This imbalance sticks out; the film runs well over two hours, and devotes an inordinate amount of time to a large cast of ancillary white characters, while offering only glimpses of Atwater’s home life to contrast with the attention it lavishes on the domestic and financial struggles of the Ellises and the weekly minutes of the Klan. (We have, for instance, no idea what Atwater does for a living.) The gradual descent into pity-party sucks the energy out of the clash of irascible personalities that animates the earlier parts of the film, with Henson and Rockwell both in top actorly form, imitating assorted back problems as their characters strut and scowl at one another. Working in a mode of middlebrow anonymity, first-time writer-director Robin Bissell does his best to keep the camera out of their way; the most he expresses in terms of creative personality is a couple of confounding sequences set to songs (“Queen Bitch,” “Hurdy Gurdy Man”) that have been used more memorably in far, far better films.
At first, Ellis and Atwater can’t stand the sight of each other, but soon, they find themselves sharing an office, and, later, a lunch table. They learn to make compromises: If Durham’s black citizenry wants to close out each of the exhaustively long session of the charrette with a gospel song, then Ellis’ cohorts should be allowed to set up a display table with Klan literature at the entrance of the junior high where the sessions are being held. It’s a slow process, but eventually, racism is solved.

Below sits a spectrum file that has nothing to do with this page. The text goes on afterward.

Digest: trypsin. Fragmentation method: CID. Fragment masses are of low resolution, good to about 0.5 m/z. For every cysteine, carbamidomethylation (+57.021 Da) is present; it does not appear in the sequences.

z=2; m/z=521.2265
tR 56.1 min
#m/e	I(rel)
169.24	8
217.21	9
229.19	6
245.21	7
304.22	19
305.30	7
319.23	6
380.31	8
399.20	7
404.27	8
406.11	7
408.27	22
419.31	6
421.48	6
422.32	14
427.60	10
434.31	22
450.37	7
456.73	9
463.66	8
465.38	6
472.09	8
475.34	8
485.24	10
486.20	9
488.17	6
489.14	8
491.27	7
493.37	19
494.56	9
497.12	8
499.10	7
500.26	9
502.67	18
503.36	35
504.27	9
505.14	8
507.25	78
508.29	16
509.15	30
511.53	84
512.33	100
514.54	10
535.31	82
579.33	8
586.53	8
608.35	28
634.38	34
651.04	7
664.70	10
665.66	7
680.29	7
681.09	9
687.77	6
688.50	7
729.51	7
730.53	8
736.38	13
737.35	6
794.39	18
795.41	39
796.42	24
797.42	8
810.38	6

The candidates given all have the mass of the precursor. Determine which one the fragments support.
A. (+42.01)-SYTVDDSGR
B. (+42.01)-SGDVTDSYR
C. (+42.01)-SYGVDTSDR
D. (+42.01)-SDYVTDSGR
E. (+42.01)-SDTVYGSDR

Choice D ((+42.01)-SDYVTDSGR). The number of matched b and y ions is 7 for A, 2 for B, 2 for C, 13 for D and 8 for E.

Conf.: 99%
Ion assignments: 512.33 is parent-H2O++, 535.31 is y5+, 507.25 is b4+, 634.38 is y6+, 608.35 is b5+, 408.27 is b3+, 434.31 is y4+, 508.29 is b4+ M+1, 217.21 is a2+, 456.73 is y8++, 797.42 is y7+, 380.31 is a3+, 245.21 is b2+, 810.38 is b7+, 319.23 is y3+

Of course, it didn’t really happen this way. The charrette itself was organized by the AFL-CIO (unmentioned in the film), and Ellis’ conversion had more to do with his expanding awareness of the way working people (and the racist resentments of poor whites) were being exploited by corporate and political power. “When it comes to money, the green, the other colors make no difference,” he would tell Studs Terkel, the godhead of leftie interviewers and doyen of the American oral history, who considered Ellis one of his favorite interview subjects. Though he had run a filling station, by 1971, he was mostly working as a janitor at Duke University. And the schools in Durham were already beginning to integrate; in fact, Ellis’ and Atwater’s children went to the same high school.
Most movies that are billed as being “based on a true story” play fast and loose with events and motivations—especially, it seems, when racism is involved. But Bissell’s fudging of the facts (which includes completely making up the reasons behind the charrette) doesn’t create a story that’s more insightful or dramatically cohesive than the real thing; the only thing it reveals, if indirectly, is liberalism’s longstanding discomfort with the relationship between civil rights and labor movements. But in this era when smaller distributors are struggling to figure out how to put butts in the multiplex, the makers of The Best Of Enemies might have been wise to take inspiration from William Castle, the mid-2oth-century schlock king who attached electrical buzzers to theater seats for a movie called The Tingler: Sell premium tickets and rig up a contraption that will pat viewers on the back at all the right moments.